Parents Tapped out by College Education Costs

Tuesday, 26 Feb 2013 10:56 AM

By Michael Kling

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Parents may be tapped out when it comes to funding their children’s college education, a new report from student loan provider Sallie Mae indicates.

Parents cut the amount contributed through savings and income substantially last year, by 11 percent from the previous year, and by 32 percent from two years ago, according to the survey titled “How America Pays For College.”

“Two years ago, parents reached deeply into their pocketbooks to meet the higher costs of college,” the report says. “However, this level of spending proved unsustainable.”

Economist Predicts 'Unthinkable' for 2013

Colleges also reduced scholarships, indicating that they too may be feeling the pinch from a tough economy, according to Sallie Mae.

In response, students assumed a larger share through their own incomes, savings and loans.

Students from high-income families in particular increased their use of federal loans substantially — 27 percent used federal loans in 2012, up from 19 percent in 2011. Plus, the average federal loan amount rose substantially (55 percent) over the last five years, to $7,874 in 2012 from $5,075 in 2008.

The report shows how families are struggling to meet rising college costs.
More families are taking cost-saving measures, and cost has become a more important factor in picking a college.

According to the report, 69 percent of families eliminated college choices because of cost, the highest percentage since the survey started five years ago.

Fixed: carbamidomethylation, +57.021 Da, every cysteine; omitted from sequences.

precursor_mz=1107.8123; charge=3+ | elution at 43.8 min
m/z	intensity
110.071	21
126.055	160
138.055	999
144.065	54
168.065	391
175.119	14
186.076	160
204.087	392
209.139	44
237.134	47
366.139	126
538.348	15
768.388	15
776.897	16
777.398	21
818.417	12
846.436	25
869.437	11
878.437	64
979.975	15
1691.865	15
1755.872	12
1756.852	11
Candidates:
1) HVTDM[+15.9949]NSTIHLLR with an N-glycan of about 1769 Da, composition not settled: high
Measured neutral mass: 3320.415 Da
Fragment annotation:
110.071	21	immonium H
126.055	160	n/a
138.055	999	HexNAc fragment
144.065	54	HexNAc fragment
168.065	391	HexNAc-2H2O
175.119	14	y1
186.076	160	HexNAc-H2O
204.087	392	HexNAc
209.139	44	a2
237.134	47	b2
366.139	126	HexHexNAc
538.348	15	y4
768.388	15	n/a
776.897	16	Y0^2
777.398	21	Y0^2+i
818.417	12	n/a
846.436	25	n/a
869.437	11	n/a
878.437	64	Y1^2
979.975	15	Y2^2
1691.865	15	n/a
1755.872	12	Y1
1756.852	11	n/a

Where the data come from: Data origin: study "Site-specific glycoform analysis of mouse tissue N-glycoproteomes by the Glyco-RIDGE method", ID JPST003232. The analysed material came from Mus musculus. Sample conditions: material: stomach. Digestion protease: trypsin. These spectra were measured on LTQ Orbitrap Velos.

Virtually all families exercised cost-savings measures, including living at home (51 percent), adding a roommate (55 percent), and reducing spending by parents (50 percent) and students (66 percent).

More are opting for more affordable community colleges — 29 percent in 2012 compared with 23 percent two years ago.

In addition, parents are increasingly raiding their retirement funds to help pay for college education. Parents increased the average amount withdrawn from retirement account savings by 59 percent, from $4,102 in 2011 to $6,542 in 2012.

They also borrowed more from retirement accounts. The average amount of retirement account loans used to pay for education has increased since 2011, but is not as high as in 2010 when it was $6,901.

Many parents may not realize the harmful consequences of retirement account withdrawals, CNBC reports. The withdrawals may be counted as taxable income. Plus, families might reduce the student’s eligibility for financial aid.

“Between the tax impact and the reduction in aid eligibility, the family may net very little return on their investment,” Mark Kantrowitz, publisher of, a free scholarship matching service, told CNBC. “It also sacrifices retirement funds.”

Video: Economist Predicts 'Unthinkable' for 2013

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